In July 1863, the war was not going very well for the northern Union forces as they tried to defeat the Southern Confederacy. Recruitment was slipping in a sign of war weariness and casualties were staggering. To try to replenish ranks and encourage more volunteers, the Republican Government under President Lincoln took the step of establishing a draft, a serious extension of national power. Opposed to the war, the Democratic Party denounced the move as a threat to civil liberties.
Those likely to be drafted then took action. They were mostly Irish American immigrants with few means, living in cramped often fetid quarters in New York City. They had low paying jobs without the benefits available today. They were indifferent to slavery and feared that if they went off to war, freed blacks would replace them. Adding to their anger was the fact that those with money could buy their way out of the draft or find substitutes. It was a rich man’s war, they complained, and a poor man’s fight.
Unimpeded, they took to the streets. There were no statues to be tumbled but plenty of damage to be done otherwise. They attacked, looted and burned stores, often owned by blacks, and police stations and Protestant churches. They lynched several blacks with genuine nooses. They particularly targeted known abolitionists and their newspapers like the New York Tribune. At a time of more assertive journalism, editors armed their staffers to confront the rioters. New York Times editor Henry Raymond, a top Republican, wielded a newly invented Gatling gun to defend his paper.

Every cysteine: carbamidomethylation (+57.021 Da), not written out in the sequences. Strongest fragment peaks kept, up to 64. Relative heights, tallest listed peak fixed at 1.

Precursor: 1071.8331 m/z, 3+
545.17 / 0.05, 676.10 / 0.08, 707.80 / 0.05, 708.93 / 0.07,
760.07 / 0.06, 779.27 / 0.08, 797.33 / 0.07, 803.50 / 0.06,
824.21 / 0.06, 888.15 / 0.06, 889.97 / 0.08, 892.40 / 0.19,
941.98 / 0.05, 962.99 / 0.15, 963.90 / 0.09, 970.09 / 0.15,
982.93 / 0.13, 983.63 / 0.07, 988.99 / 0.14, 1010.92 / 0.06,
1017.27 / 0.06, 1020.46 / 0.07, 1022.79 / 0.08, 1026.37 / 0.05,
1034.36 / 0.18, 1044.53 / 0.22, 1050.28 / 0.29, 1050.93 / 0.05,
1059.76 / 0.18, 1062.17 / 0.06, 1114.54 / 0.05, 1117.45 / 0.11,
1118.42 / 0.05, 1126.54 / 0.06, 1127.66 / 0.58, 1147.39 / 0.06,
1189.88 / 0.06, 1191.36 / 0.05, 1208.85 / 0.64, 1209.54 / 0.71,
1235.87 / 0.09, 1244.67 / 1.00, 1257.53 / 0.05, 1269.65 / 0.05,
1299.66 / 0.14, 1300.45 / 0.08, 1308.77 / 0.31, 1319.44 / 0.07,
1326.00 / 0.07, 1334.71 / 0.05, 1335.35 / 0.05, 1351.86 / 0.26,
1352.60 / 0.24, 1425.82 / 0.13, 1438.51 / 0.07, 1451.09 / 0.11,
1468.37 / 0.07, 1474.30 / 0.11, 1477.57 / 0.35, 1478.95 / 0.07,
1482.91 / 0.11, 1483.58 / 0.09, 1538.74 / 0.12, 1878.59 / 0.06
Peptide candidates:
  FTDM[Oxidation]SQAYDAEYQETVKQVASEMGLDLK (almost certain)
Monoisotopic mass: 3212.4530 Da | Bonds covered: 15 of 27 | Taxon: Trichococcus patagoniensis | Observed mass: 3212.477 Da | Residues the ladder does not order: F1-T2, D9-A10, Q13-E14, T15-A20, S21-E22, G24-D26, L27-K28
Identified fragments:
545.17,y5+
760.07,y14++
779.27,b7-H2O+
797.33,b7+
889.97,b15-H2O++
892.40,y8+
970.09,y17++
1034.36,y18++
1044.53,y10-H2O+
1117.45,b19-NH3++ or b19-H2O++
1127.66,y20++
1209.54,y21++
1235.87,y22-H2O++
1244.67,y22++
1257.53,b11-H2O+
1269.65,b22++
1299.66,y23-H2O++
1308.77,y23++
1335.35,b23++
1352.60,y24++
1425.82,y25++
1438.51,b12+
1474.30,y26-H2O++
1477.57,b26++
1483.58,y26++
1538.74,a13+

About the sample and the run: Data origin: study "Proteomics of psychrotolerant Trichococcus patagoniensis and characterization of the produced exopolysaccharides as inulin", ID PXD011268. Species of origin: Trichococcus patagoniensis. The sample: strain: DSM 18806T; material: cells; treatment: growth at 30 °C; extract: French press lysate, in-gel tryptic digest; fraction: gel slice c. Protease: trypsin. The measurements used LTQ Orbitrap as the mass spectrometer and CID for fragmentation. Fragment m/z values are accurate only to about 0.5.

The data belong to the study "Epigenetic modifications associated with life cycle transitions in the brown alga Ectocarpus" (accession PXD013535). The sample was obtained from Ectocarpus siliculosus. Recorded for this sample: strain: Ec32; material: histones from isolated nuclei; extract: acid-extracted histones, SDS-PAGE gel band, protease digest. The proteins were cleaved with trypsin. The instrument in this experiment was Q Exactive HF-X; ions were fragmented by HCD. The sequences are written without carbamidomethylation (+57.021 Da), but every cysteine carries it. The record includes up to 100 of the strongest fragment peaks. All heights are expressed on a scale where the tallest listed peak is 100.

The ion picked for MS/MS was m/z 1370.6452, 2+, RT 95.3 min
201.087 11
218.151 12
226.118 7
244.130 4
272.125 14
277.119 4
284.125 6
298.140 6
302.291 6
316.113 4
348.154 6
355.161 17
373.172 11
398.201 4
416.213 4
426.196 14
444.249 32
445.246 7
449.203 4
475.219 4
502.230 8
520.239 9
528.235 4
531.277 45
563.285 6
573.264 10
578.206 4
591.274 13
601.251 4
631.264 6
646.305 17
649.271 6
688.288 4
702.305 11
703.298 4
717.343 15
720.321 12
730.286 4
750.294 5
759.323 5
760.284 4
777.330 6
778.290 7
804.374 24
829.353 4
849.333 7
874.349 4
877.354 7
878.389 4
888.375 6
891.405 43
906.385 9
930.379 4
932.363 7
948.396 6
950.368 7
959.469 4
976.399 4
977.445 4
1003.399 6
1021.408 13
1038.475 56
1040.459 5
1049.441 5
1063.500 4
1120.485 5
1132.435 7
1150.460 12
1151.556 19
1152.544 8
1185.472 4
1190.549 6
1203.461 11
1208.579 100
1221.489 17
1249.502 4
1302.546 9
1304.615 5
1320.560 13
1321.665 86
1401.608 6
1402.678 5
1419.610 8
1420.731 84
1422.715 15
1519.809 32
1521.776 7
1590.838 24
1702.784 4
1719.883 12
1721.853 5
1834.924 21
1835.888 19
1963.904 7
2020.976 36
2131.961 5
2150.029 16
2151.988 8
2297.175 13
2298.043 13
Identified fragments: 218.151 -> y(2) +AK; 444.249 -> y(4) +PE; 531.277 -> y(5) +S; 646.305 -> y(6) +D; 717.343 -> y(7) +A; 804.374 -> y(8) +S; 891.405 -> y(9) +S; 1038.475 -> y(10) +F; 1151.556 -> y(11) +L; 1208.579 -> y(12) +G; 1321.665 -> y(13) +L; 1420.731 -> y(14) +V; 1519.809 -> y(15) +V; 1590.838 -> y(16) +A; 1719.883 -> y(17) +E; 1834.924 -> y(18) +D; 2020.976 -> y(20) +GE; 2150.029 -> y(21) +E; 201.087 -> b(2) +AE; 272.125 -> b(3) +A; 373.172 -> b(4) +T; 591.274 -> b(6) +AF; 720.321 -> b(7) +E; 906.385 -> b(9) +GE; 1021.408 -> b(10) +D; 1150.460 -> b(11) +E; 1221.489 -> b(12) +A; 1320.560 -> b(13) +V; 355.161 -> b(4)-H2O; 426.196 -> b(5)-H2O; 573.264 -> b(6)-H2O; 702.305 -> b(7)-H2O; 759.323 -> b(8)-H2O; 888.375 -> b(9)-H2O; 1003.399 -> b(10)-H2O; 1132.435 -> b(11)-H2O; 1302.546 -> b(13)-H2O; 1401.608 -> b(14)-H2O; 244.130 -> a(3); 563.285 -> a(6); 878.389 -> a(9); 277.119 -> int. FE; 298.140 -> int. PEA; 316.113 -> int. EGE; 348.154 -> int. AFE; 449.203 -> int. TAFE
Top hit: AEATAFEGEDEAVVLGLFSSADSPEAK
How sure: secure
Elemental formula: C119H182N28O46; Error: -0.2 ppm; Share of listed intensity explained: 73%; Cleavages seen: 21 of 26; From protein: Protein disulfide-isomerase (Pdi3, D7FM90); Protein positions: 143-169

But there was no stopping the riot with available forces. Police tried but were undermanned. Federal troops normally nearby had gone off to war. In desperation, Washington rushed several regiments from the war in Pennsylvania to the city where they fired on rioters the way they had on Confederates. That did it. Twenty thousand troops maintained the draft and kept the peace for the remainder of the war. More than one hundred people had been killed, most of them rioters.
As it turned out, the draftees were not needed very much. There were about 46 thousand of them compared to 800 thousand volunteers who did most of the fighting and dying. The riot was an indication of seriously divided opinion in a war that cost more lives than any other in U.S. history, and it should be noted that Irish Americans, removed from the slums, fought willingly and gallantly in subsequent wars.